• Wrap the twine exactly one time around the object and cut the twine where the wrapped-around twine meets its starting point. To make this a little easier, you can temporarily attach the beginning of the twine to the circular object with tape, then wrap and cut the twine to that piece of tape. Can you see that the length of your piece of twine is exactly the length of the circumference of your circular object?
  • To measure the diameter you need the length of a straight line that starts at a point on the circumference, goes through the center of the circle and ends at its other side. Because it is not easy to find a circle’s center, you will use a mathematical fact about circles, which states that the diameter is also the longest distance across a circle. To create a piece of twine with the longest length across the circle use your thumb to hold the end of a new piece of twine (or ribbon) on a point on the edge of the medium-size circular object.
  • Span a straight line of this twine across the circle to another point on the circumference of the circle. Now move the second point along the circumference—to the left and right. Do this until you find the longest straight spanned piece of twine possible. When you move the end of the twine away from this point, the spanned piece of twine gets shorter again. Cut off the piece of twine where it was longest to get a measure of the diameter of this circle. Did you observe that your spanned twine went through the center of the circle?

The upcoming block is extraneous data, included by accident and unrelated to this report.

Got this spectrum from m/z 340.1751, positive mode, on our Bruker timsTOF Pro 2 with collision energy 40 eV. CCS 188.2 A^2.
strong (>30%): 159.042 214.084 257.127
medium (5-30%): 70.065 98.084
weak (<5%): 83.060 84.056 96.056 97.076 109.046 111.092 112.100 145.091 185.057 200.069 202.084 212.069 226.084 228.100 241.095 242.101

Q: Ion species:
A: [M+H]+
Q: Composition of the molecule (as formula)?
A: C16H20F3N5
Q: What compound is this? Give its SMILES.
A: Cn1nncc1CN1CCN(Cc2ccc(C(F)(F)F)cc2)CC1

• Now you have everything you need to start exploring. Which distance is longer—the diameter or the circumference? Is it longer by a lot or a little?
  • If you fold the longer piece of twine in half, does it fit the length of the other piece? If so, this would mean the longer piece is twice as long as the shorter piece. If you did not find a good fit by folding the longer piece in two, what about if you fold it in threes, fours or fives? Do you get an exact or an approximate fit? How would you translate your findings in words like "twice as long" or "three times as long"?
  • Try the activity again with a different-size circular object. Do you expect the same relationship between circumference and diameter length to be valid for the different-size circle?
  • Repeat the circumference- and diameter-finding until you have explored a tiny, medium, big and very large circle. Can you find a relationship that is valid for all the tested circles? Is it an exact or an approximate relationship? If you found a relationship, do you think you have enough data to conclude that your relationship is valid for all circles? 
  • Extra: Look around the house to locate some circular objects and make an estimate of the length of the diameter and the circumference of these objects. Which one was easier to estimate for you, the diameter or the circumference? Which one would be easier to measure with a ruler?